To remedy past problems, whereby Roma children were wrongfully enrolled in special schools, any transfer to a special school must now be based on the expert opinion of a doctor or credentialed evaluator, she said, adding that attendance in special schools was not compulsory, as it was in basic primary schools. The inclusion of pupils in a special school or class must be recorded, and principals were obligated to provide parents with full information on the ramifications of enrolling their child in a special school or class. Parents then filled out a consent form if they wished to enrol their children. That parental consent must in turn be approved by a special forum, she said, adding that children located in asylum facilities were allowed to attend school.
Another member of the delegation said that since 2004, sterilization had only been carried out at upon a patient’s request. The patients were given sufficient time to decide whether to consent, and paid for those services themselves. Before they did so, however, they had to be advised on alternative methods of birth control and the possible changes to their lifestyle so as to eliminate the circumstances that had led them to consider sterilization. The consequences and aim of sterilization, as well as the chances of such procedures failing, had to be explained, she said, emphasizing that informed consent could be revoked prior to the procedure.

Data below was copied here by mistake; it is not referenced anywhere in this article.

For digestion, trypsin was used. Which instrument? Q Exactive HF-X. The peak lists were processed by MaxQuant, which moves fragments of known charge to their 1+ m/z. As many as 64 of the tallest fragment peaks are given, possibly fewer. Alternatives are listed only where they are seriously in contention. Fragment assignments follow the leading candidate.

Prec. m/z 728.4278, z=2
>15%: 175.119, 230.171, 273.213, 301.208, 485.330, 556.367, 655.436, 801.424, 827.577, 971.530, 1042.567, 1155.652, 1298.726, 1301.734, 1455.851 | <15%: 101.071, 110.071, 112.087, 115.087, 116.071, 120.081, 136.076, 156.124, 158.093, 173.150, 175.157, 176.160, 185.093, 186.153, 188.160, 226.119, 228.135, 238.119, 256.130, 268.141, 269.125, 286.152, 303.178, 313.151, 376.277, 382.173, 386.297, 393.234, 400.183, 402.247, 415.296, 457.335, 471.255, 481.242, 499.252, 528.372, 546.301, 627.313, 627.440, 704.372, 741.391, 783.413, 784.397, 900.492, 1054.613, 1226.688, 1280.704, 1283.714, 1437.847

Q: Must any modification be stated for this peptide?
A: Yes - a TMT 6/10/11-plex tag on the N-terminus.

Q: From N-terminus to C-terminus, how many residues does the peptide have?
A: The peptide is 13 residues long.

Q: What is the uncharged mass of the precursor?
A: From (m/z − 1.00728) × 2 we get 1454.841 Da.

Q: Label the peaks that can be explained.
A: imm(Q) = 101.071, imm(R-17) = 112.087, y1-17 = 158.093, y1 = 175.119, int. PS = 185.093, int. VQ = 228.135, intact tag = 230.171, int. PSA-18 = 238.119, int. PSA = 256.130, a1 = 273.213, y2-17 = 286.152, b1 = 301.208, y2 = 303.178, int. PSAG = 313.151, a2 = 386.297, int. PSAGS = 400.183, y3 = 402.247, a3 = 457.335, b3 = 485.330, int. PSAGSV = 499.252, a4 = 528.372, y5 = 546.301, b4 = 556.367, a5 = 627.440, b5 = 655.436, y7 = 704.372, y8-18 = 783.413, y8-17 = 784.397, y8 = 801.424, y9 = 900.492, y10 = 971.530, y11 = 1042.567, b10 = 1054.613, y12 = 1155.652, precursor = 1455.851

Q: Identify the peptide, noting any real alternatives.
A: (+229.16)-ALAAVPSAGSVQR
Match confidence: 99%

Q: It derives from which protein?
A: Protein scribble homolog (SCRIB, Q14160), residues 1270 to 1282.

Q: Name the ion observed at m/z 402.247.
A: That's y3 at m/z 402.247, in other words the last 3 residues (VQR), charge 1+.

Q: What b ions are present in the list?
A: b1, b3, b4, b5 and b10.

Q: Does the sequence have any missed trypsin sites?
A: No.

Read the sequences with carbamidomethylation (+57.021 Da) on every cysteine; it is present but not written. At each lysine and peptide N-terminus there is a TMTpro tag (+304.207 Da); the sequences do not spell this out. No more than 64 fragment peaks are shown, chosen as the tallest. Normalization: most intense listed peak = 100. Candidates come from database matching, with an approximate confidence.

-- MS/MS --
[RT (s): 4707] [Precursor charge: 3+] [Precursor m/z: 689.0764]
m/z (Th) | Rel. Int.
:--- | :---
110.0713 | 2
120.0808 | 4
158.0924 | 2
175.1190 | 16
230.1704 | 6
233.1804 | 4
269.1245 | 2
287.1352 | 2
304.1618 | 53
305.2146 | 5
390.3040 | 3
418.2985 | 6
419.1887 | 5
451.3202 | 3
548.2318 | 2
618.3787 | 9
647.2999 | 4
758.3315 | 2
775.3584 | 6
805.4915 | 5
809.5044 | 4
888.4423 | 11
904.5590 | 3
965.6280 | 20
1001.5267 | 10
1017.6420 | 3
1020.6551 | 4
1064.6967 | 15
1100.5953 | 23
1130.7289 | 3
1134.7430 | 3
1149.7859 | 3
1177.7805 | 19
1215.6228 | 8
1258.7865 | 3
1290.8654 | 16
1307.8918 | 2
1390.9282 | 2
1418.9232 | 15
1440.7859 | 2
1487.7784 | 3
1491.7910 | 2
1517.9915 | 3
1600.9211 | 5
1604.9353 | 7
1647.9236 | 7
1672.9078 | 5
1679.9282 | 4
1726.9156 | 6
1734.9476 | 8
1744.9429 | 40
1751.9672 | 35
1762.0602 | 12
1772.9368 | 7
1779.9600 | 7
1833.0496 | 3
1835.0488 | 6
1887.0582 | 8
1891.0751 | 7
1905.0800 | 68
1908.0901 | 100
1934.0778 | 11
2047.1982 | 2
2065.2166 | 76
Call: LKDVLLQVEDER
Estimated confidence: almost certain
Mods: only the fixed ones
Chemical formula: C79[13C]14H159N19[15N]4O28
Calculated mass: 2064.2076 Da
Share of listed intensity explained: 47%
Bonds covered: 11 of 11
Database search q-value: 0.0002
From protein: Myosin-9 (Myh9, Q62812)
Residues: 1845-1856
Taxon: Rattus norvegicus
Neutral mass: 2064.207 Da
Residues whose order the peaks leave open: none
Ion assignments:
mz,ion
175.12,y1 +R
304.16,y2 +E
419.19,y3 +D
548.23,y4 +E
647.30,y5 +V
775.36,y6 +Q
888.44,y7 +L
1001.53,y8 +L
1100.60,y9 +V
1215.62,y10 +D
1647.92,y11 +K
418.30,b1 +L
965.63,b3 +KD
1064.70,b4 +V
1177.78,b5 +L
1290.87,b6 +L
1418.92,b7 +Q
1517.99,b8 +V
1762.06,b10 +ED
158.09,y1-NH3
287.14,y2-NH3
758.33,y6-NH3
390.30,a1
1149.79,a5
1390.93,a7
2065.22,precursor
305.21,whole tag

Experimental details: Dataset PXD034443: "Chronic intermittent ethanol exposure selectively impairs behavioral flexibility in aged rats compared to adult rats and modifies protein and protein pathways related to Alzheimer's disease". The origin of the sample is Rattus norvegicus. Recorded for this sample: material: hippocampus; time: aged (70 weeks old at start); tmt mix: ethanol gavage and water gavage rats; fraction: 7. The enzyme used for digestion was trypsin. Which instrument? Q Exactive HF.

Slovakia now had an independent health-care monitoring body, she said, noting no cases of forced sterilization had been identified. Emphasizing that no non-governmental organization had submitted any evidence of forced sterilizations, she said they were only allegations and requested that the organizations submit any evidence directly to the monitoring body.
Responding to queries on the National Centre for Human Rights, a member of the delegation said that, as outlined in a 2010-2014 “manifesto”, the Government wished to exert a more flexible and efficient functioning of mechanisms supporting human rights, including the Centre, which was part of the broader architecture of human rights and fundamental freedoms. The Centre needed a stronger mandate that would include a sanctions option as well as a responsibility to cover migrants and detained persons.